Citation Edit

Hy Cite Corp. v., L.L.C., 418 F.Supp.2d 1142 (D. Ariz. 2005) (full-text).

Factual Background Edit

Plaintiff sold dinnerware and cookware under the mark ROYAL PRESTIGE. Defendants operated and managed a website known as the “Rip-off Report” at the domain names “” and “” Defendants claimed to operate a consumer protection site where consumers could file reports about companies that have “ripped them off.” Plaintiff contacted defendants regarding complaints about plaintiff on defendants’ website, alleging that defendants were posting false and defamatory statements and misusing plaintiff’s trademark. In response, defendants offered a “mediation” program to help plaintiff resolve the complaints in return for payments of $50,000 dollars plus a monthly retainer of $1500.

Trial Court Proceedings Edit

Plaintiffs filed suit for threatened extortion and wire fraud under the Racketeer Influenced and Corrupt Organizations Act (RICO); unfair competition, false advertising, and disparagement under the Lanham Act; and common law trademark infringement and unfair competition. Defendants moved to dismiss all claims.

Regarding plaintiff’s Lanham Act claims, because defendants did not offer a competing product or service, the court held that the Lanham Act did not apply. Plaintiff argued that because the defendants used the statements about plaintiff on its website to promote their website and consumer reports services, defendants’ actions constituted competition. The court rejected this argument, finding that the plaintiff’s alleged injuries from the website would not constitute competitive injuries because defendants’ actions could in no way divert sales of dinnerware or cookware into sales of defendants’ book or consumer-protection services.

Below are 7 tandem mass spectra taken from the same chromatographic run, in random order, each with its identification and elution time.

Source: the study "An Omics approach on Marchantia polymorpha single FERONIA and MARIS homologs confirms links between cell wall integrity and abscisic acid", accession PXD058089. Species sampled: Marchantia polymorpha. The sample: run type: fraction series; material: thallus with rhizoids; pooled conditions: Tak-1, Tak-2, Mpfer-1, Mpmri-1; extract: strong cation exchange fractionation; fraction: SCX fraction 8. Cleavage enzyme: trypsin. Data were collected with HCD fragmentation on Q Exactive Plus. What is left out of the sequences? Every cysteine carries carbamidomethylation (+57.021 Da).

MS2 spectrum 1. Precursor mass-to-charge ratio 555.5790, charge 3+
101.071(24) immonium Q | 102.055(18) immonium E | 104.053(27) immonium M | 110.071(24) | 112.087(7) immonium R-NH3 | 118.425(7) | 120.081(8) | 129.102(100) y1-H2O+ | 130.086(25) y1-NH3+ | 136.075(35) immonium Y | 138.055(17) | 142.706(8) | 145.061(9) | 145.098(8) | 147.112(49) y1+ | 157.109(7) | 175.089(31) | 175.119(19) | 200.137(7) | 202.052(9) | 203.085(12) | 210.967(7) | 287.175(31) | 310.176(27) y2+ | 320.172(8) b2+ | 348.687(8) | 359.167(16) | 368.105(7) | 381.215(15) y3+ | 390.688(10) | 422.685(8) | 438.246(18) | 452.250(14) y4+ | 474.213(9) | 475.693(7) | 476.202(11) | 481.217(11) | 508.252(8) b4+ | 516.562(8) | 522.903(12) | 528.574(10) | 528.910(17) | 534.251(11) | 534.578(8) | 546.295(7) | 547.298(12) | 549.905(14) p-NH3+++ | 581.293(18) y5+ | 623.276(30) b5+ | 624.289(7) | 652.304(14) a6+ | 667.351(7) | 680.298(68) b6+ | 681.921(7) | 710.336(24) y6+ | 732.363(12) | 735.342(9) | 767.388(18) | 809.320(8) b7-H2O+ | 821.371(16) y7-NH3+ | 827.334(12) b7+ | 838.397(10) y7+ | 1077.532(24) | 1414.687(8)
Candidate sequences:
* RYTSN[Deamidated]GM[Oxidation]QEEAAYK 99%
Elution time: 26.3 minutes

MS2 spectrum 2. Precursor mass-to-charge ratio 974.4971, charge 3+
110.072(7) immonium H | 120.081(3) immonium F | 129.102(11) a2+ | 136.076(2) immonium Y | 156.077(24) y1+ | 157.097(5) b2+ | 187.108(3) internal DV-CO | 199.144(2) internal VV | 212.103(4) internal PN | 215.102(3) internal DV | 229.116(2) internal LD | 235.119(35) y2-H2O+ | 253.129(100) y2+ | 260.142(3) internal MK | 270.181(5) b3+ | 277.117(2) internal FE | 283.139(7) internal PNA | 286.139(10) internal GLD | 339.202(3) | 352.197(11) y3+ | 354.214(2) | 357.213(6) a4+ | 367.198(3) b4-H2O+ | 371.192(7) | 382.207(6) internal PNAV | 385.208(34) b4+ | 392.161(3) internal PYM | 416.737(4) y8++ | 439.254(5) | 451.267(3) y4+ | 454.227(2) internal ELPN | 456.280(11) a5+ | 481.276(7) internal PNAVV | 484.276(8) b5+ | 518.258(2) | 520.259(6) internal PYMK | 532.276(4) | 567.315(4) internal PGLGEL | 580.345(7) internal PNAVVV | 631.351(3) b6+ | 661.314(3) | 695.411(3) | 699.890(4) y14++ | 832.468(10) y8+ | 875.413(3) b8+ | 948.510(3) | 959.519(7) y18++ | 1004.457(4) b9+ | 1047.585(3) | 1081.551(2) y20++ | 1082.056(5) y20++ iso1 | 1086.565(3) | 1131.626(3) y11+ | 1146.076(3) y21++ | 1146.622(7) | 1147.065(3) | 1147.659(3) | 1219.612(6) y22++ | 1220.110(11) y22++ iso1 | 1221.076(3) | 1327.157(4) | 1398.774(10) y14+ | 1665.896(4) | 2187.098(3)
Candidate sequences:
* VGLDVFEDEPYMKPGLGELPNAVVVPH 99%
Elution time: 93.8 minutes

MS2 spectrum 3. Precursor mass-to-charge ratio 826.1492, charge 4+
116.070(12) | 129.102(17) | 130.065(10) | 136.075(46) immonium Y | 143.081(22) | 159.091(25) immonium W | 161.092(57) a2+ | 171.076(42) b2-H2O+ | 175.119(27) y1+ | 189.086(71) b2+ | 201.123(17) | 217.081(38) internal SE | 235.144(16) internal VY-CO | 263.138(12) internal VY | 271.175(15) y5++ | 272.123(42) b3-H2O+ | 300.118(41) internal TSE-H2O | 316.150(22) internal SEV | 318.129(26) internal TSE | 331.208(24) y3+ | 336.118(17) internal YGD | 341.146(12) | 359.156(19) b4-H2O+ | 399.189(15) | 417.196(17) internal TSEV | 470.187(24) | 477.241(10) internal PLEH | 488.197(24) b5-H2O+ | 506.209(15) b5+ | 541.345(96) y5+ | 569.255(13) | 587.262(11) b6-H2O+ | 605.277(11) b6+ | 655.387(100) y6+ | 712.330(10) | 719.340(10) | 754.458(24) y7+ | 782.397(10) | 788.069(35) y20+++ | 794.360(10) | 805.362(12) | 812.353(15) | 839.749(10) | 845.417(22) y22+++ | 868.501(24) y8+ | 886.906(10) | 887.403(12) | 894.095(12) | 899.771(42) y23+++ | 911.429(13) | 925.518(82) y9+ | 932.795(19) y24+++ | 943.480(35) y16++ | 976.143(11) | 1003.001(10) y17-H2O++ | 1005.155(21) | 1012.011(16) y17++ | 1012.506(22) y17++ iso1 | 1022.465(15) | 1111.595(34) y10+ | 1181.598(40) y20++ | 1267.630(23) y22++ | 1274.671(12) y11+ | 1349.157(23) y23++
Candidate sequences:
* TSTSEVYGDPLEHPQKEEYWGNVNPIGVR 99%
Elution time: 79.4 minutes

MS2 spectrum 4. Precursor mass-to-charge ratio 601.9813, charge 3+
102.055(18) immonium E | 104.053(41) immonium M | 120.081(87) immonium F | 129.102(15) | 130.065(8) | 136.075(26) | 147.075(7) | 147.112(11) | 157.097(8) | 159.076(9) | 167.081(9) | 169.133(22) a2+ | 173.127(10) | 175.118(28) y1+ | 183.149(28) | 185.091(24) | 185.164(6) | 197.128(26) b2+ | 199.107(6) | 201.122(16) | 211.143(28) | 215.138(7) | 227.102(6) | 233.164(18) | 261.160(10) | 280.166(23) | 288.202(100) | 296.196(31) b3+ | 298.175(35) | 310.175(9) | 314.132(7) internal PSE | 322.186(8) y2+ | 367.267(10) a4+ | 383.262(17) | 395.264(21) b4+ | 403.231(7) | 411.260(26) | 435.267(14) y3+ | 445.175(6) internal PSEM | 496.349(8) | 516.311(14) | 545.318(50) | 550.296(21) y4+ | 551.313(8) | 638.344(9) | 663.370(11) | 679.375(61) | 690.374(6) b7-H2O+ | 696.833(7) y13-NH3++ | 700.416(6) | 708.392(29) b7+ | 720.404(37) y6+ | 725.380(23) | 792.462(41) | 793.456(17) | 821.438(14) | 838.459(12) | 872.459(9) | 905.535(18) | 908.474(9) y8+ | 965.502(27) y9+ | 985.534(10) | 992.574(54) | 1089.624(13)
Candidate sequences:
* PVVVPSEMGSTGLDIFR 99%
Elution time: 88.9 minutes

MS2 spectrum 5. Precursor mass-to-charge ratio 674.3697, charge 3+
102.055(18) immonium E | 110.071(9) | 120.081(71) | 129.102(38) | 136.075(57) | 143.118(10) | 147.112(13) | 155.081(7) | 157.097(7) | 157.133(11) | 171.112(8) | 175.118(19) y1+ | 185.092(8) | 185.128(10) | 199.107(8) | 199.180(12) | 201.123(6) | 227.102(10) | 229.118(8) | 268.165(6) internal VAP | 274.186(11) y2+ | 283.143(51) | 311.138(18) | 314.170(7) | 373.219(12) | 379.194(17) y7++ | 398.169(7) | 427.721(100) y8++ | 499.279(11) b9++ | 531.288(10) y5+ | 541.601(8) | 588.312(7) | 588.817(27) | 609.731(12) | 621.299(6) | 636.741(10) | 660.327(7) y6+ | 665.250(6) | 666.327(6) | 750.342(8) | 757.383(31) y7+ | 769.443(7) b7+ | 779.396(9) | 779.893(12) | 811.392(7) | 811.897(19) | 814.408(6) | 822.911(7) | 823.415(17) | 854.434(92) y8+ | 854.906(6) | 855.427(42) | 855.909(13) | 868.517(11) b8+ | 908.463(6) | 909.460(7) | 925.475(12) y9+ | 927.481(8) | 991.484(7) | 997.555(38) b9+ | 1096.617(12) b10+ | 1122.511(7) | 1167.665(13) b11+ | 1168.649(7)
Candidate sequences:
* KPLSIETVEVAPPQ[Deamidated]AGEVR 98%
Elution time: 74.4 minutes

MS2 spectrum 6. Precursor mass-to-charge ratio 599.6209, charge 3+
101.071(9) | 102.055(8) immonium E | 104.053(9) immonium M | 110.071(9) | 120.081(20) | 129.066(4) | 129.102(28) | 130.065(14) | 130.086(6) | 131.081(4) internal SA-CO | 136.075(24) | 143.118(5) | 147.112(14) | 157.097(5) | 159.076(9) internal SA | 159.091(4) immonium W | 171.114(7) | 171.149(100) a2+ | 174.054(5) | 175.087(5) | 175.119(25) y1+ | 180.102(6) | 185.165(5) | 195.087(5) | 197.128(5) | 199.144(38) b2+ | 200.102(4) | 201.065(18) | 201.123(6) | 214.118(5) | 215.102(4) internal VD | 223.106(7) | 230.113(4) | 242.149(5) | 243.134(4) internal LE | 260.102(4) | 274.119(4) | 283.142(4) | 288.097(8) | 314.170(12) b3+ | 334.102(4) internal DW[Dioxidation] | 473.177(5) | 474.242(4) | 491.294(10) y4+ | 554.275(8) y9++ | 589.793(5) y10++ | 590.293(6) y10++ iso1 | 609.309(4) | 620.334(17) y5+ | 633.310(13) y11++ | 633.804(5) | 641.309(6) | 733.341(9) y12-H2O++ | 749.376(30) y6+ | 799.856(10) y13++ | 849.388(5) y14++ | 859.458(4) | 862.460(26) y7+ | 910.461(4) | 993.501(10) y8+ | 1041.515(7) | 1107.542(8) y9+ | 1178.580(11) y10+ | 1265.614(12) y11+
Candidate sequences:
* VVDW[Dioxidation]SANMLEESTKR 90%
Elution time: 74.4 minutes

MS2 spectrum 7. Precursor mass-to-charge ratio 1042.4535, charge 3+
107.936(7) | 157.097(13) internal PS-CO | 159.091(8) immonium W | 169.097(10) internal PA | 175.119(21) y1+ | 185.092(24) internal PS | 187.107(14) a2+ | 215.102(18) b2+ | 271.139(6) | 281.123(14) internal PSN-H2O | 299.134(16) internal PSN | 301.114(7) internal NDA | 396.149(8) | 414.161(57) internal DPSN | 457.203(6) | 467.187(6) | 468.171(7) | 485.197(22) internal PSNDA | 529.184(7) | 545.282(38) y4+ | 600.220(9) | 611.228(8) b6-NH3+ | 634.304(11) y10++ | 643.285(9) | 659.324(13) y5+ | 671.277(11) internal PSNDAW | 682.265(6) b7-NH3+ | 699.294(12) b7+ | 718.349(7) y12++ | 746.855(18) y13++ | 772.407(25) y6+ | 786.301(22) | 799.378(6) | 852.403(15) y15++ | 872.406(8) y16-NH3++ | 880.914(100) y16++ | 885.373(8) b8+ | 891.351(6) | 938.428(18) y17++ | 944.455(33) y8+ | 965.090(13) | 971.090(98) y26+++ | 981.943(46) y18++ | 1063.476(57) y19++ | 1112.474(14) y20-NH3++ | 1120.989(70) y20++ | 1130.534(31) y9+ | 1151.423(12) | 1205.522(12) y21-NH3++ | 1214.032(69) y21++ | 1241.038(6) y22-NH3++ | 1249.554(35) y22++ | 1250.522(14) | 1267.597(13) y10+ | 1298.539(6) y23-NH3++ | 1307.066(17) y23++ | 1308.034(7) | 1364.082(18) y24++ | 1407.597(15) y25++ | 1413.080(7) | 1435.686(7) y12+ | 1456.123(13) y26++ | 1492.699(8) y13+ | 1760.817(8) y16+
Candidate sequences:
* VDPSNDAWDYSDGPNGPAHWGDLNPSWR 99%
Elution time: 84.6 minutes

The court stated that this case was analogous to cases like Bosley Medical v. Kremer, in which the court held that the defendant there could use the plaintiff’s mark in a domain name for a website used to criticize the plaintiff. According to the court, “The criticism of Plaintiff’s business appearing on Defendants’ website is not a competitive injury actionable under the Lanham Act.”

The court thus dismissed plaintiff’s Lanham Act claims. However, the court held that plaintiff successfully pleaded common law unfair competition because the common law was “broader than the Lanham Act.”

Source Edit

This page uses content from Finnegan’s Internet Trademark Case Summaries. This entry is available under the Creative Commons Attribution-Share Alike License 3.0 (Unported) (CC-BY-SA).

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